To prepare for this, I will usually arrive an hour before the window opens and will spend time scoping out potential compositions until I have two or three candidates that I will try to capture when the window opens. Then I will work quickly within that 3 or 4 minutes to get a few variations so I have some flexibility in editing later on. 

The good news about imaging Lake Tahoe is that the shore is usually dotted with boulders that make the composition a lot more interesting. The bad news is that teetering on and around half-submerged boulders an hour before sunrise is a known hazard to both camera equipment and owner. 

I am happy to report that no equipment was harmed in the making of this image, although I can't say that my legs fared as well. Luckily, the leg scrapes will heal, and in a few months I'll just be left with the memory of being the only person who saw the sun rise over this vista this day. 

Coming up tomorrow: Creme soda in the trees.

Roasting Marshmallows

Roasting marshmallows around the fit pit

Every evening, a wonderful ritual unfolds around the lake. Graham crackers and chocolate come out. Marshmallow roasting apparatuses of all makes and lengths materialize. Adults become kids again.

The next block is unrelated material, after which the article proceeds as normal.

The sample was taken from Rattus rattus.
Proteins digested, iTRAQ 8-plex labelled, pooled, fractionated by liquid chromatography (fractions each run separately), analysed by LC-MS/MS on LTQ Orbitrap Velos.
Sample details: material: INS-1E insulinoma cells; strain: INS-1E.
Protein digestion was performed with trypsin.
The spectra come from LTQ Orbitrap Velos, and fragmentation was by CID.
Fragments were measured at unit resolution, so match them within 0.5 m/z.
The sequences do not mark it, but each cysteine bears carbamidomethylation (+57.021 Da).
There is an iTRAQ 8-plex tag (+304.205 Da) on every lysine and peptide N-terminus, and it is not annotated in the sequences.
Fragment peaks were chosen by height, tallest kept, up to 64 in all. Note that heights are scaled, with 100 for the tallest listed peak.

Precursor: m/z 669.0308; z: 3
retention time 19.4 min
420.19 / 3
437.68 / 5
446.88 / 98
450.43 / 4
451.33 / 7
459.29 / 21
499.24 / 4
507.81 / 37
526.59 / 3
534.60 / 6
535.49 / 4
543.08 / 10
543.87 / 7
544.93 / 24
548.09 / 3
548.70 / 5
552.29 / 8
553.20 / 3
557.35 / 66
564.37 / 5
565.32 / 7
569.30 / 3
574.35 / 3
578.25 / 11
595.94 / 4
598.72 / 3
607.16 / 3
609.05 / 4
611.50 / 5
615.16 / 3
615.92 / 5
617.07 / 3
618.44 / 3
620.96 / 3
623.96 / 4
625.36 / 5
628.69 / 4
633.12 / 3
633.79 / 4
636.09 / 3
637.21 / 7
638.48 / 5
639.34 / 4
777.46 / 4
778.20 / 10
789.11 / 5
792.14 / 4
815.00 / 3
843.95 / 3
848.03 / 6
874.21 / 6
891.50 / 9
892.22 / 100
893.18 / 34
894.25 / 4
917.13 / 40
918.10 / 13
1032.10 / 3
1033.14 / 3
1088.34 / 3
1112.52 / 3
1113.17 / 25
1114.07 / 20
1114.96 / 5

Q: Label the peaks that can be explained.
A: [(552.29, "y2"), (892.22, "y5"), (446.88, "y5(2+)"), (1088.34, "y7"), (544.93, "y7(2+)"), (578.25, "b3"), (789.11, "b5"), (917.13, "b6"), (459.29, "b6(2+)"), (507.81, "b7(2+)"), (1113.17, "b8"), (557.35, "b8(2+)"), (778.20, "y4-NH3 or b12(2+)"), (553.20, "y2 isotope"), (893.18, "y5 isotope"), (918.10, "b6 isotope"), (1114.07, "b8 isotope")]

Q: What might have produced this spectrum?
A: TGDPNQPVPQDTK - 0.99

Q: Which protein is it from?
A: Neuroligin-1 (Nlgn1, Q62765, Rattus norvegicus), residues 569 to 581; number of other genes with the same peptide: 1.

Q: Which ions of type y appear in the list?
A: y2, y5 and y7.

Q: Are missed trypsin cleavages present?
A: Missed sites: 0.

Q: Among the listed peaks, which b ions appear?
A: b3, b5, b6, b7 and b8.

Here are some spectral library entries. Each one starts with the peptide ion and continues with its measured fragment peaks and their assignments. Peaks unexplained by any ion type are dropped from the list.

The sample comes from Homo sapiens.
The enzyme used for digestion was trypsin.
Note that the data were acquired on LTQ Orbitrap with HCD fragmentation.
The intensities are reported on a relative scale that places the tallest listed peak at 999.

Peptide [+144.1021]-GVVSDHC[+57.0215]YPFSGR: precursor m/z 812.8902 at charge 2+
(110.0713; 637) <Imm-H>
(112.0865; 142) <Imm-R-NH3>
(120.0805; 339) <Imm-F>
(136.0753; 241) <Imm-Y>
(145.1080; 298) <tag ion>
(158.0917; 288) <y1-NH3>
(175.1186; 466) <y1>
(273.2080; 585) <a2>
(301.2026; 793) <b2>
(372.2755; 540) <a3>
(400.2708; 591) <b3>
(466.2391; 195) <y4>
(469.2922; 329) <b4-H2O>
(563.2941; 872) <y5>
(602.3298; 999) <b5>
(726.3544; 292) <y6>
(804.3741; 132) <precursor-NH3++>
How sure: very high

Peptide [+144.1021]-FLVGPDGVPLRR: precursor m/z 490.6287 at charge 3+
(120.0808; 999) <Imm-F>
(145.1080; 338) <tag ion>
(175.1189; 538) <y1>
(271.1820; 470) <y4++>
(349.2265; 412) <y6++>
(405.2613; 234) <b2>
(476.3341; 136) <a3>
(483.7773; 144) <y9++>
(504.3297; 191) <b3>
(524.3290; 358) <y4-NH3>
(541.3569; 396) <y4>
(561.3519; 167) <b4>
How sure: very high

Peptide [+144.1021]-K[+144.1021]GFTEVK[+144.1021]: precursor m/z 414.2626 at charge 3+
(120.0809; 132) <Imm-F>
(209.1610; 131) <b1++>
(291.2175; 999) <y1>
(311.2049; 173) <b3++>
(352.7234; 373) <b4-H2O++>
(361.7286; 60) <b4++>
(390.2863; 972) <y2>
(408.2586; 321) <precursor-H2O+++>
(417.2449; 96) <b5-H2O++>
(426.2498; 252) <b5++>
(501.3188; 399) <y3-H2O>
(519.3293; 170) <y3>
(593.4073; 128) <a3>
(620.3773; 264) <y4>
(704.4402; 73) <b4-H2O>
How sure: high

I didn't go to summer camp when I was younger, and maybe this is why I'm so charmed by this activity: It's what I imagined was happening at camp. Roasting marshmallows around a fire, you can't help but drop your big city guard and make quick friends with everyone around you. 

Of course, the kids are the real focus here—or that's what we tell ourselves, anyway. As it happens, neither of my kids was into the roasting thing. They preferred instead to eat marshmallows directly out of the bag. 

Coming up tomorrow: We head down to the lake. 

Tahoe Meadows

Ophir Creek runs through Tahoe Meadows at sunrise

Tahoe Meadows is one of my favorite places in north lake. It offers great views, gentle trails for the kids, (relatively speaking) fewer crowds than what you'll find lakeside, and there's usually even a bit of running water. 

I arrived here before sunrise with the intention of making a panorama of the entire meadow. But I just couldn't frame up a compelling composition—the sun wasn't in a good location with respect to the whole scene. Sometimes what you have in mind just won't work out, but that's when the fun starts. Sometimes the Plan B image ends up working out better than the original. 

Coming up tomorrow: an evening ritual plays out at fire pits all around lake.